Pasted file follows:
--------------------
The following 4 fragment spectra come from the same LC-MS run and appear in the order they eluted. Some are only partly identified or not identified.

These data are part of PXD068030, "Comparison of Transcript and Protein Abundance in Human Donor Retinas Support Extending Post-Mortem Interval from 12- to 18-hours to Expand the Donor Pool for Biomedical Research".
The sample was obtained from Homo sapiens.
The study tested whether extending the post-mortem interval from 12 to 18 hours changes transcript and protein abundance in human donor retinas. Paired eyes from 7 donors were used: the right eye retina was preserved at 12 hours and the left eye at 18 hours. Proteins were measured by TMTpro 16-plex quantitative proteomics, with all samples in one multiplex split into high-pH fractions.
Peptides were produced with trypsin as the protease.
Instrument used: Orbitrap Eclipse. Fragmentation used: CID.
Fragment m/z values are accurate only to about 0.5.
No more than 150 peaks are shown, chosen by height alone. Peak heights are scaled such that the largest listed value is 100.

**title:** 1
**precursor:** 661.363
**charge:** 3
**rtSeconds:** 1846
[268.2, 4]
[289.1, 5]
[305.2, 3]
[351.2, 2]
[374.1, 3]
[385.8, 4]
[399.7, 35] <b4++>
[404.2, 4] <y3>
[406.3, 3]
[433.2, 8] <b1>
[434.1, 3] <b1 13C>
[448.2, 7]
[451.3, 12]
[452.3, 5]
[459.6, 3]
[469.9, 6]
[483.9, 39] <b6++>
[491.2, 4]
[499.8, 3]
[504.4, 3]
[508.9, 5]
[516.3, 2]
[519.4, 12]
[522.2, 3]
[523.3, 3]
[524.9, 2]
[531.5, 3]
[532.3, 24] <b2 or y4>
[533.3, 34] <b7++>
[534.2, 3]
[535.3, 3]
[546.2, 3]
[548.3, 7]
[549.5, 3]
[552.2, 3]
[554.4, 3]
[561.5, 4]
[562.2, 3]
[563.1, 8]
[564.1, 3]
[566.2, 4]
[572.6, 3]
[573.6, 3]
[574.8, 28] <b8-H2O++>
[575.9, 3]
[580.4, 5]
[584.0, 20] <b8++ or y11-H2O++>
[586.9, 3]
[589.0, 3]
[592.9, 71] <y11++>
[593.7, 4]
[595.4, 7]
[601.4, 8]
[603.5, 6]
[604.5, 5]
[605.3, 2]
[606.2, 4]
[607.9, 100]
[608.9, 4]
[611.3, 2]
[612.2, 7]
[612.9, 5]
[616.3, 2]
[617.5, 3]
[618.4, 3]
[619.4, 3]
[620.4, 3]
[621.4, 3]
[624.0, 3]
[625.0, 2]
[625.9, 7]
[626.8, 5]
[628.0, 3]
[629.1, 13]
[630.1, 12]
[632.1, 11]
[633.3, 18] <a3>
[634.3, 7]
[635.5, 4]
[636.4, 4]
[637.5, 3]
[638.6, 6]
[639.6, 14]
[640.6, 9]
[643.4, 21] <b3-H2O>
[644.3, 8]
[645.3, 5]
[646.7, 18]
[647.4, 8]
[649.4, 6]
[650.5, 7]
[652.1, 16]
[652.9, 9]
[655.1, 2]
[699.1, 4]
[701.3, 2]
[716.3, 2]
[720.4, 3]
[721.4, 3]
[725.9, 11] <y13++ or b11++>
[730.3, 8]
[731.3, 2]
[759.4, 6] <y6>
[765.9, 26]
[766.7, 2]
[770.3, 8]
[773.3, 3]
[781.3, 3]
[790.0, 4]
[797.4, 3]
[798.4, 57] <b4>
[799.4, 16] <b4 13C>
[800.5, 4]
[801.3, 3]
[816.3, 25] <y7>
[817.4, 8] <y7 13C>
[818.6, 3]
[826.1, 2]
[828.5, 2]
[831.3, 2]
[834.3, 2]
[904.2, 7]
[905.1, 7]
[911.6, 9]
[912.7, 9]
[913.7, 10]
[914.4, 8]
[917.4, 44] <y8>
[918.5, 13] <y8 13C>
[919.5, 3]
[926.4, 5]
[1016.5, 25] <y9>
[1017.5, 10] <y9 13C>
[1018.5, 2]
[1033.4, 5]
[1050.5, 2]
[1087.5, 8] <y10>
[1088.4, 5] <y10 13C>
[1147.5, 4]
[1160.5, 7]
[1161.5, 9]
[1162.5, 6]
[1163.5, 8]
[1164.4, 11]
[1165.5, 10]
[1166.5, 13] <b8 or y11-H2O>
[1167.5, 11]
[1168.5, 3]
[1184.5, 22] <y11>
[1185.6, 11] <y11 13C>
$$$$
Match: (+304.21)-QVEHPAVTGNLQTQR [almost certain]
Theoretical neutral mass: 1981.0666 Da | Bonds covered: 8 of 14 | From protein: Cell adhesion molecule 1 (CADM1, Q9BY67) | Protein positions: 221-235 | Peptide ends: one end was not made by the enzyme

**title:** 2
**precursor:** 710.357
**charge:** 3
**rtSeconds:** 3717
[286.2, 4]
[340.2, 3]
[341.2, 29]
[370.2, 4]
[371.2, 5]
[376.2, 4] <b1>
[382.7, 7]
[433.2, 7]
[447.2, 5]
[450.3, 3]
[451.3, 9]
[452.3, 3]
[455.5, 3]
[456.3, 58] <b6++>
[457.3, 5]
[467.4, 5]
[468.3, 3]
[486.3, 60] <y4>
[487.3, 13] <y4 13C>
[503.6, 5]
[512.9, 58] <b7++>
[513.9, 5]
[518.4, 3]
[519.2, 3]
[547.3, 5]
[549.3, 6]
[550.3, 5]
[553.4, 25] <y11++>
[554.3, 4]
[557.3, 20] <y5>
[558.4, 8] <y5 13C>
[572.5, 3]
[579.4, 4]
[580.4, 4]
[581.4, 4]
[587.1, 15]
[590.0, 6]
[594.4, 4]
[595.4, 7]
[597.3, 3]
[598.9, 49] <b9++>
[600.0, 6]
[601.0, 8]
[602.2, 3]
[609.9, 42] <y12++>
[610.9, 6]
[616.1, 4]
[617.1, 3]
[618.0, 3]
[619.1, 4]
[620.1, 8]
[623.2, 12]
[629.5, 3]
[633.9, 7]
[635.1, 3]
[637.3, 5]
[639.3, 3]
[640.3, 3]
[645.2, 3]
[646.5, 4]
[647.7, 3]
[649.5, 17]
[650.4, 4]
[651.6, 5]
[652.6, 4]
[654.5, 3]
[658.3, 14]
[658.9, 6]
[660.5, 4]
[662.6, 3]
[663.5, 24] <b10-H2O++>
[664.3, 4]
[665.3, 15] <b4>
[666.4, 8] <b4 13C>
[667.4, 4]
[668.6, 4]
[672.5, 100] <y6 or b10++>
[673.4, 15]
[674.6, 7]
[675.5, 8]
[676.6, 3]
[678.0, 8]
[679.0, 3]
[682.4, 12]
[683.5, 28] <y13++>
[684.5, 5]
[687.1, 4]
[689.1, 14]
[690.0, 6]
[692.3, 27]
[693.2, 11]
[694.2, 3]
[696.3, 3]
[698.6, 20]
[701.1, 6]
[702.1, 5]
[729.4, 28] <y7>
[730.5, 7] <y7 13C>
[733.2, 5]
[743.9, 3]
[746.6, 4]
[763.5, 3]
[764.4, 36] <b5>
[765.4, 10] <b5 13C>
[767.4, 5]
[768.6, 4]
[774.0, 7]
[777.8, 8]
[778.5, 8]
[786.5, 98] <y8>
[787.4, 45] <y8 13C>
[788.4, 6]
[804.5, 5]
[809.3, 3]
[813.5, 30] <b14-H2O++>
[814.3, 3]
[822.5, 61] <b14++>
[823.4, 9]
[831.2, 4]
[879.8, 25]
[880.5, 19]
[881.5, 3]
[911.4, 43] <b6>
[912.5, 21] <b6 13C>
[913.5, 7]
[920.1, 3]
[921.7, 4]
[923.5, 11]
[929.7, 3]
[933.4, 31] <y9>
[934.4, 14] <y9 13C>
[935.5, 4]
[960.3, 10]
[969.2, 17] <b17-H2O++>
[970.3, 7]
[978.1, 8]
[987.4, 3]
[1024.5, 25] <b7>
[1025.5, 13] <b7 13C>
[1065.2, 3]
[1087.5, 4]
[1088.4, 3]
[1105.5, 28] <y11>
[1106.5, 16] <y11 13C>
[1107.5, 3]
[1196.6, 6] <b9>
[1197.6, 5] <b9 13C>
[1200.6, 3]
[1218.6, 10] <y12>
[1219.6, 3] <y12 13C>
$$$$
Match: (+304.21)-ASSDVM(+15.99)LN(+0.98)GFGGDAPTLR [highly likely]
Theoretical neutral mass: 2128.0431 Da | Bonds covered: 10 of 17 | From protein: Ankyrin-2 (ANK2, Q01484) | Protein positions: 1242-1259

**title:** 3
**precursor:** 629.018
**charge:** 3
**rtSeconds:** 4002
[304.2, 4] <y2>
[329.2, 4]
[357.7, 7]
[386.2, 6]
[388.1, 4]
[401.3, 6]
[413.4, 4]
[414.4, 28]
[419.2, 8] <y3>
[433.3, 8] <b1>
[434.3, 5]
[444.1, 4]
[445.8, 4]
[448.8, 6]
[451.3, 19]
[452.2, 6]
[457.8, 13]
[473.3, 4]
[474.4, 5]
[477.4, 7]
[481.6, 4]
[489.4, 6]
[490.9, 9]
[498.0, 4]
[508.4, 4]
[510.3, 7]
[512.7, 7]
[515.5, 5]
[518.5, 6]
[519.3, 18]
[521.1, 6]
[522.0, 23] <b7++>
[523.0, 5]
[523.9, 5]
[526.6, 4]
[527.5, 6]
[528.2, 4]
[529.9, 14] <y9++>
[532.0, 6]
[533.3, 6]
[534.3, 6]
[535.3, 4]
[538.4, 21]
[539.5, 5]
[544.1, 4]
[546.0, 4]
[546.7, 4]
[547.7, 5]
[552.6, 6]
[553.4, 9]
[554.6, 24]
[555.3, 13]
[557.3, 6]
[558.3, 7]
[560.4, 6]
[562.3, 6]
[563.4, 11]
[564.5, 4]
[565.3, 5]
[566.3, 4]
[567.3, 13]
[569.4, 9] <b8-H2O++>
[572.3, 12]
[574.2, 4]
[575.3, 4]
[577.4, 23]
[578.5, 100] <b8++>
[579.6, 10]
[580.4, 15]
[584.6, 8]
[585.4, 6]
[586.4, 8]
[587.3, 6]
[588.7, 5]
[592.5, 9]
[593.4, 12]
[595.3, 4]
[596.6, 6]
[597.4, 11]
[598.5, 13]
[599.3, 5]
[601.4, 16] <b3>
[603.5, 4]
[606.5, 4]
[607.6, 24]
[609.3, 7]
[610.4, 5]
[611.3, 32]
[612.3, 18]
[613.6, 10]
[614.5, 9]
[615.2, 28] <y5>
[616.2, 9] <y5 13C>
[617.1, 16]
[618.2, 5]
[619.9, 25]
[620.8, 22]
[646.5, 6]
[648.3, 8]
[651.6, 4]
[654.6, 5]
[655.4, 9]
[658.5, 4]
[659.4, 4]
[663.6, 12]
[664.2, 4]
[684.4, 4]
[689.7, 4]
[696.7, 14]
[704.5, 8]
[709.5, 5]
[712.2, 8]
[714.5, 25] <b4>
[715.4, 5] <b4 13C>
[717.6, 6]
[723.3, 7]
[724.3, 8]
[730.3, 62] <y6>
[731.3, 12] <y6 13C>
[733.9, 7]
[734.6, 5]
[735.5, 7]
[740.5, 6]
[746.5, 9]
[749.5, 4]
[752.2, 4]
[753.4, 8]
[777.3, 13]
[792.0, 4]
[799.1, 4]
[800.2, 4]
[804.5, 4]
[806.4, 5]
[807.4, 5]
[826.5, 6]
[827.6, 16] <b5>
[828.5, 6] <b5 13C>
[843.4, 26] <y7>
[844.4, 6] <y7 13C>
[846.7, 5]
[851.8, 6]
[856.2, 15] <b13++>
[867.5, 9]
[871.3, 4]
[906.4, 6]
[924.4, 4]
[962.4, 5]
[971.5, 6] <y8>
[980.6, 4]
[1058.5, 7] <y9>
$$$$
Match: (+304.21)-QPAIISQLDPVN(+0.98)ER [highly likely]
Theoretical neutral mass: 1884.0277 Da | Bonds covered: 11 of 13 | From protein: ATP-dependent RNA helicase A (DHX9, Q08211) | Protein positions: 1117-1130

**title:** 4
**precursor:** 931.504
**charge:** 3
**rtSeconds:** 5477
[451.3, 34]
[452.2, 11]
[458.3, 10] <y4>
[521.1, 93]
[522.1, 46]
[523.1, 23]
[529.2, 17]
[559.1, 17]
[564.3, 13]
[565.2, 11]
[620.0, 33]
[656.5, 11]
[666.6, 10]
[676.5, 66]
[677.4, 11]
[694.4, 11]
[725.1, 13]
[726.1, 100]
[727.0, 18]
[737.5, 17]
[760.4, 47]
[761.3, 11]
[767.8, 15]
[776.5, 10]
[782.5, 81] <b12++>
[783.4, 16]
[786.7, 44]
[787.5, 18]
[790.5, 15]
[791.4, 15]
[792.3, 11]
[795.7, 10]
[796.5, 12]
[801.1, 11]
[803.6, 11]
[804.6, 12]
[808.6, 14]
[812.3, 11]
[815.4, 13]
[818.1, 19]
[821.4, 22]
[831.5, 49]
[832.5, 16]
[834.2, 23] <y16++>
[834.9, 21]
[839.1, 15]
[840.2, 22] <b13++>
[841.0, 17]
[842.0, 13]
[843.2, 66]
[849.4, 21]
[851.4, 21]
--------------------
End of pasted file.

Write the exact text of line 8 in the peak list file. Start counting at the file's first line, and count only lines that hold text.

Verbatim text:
No more than 150 peaks are shown, chosen by height alone. Peak heights are scaled such that the largest listed value is 100.